USA -(Ammoland.com)- In the bird world, and now the calendar as well, summer is firmly here. Many birds are in the heart of their nesting season — males singing vigorously to announce their territories while females take up the bulk of duty incubating eggs.
By late June many of these nests host tiny, fast-growing young, meaning adults can often be seen carrying food in their beaks and chipping with agitation when potential threats, like us, get too close.
Our earliest-nesting species are even fledging young now, including killdeer, American robins, eastern bluebirds, eastern phoebes, wood ducks, starlings, ruffed grouse, wild turkeys, and more.
Making the biggest splash this month, however, is a sparrow-like bird of grasslands known as the dickcissel. Though common in the plains south and west of Wisconsin each year, their numbers vary here annually, perhaps related to poor, drought-induced habitat conditions in their typical core range.
Well, this year is a great one for dickcissels in Wisconsin — the best since 2012 — so perhaps visit your favorite patch of grassland, pasture, or weedy field to look and listen for this showy species.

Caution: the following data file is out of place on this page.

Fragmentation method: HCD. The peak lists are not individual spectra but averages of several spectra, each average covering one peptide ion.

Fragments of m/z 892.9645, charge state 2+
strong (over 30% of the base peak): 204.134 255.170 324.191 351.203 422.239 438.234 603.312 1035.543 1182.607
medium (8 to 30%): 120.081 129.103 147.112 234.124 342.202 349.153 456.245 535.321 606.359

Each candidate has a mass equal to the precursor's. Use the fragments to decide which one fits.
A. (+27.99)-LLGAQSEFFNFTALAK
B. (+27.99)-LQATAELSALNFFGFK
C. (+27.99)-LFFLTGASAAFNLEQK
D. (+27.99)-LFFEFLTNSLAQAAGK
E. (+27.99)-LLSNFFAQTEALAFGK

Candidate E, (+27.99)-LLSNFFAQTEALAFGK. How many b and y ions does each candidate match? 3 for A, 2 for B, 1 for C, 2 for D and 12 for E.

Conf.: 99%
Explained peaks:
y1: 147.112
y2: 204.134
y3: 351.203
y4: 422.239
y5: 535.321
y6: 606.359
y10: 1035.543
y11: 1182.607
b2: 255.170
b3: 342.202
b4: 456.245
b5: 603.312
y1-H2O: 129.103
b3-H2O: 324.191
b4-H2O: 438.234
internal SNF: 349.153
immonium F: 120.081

Feeders slow? Don’t despair
A final note on breeding season — you may have noticed your feeders haven’t been getting much action of late. That’s pretty typical for this time of year. Natural food sources are plentiful, adult birds are busy feeding young, and nestlings generally require insects not seeds, all leading to less feeder use.
That should change some come July, however, as families of grosbeaks, buntings, finches, chickadees, woodpeckers, orioles, and other species resume their feeder visits, often with youngsters in tow.
And don’t forget to offer a shallow water source, which often attracts more species this time of year than feeders do.
Rarities and reporting
The week’s best find was no doubt a buff-bellied hummingbird seen briefly and photographed in Ozaukee county, marking a first state record of this species that typically nests from south Texas into Mexico.
You never know what you might find this time of year so be sure to report all of your sightings to Wisconsin eBird’s website.
Good birding! – Ryan Brady, Bureau of Wildlife Management research scientist, Ashland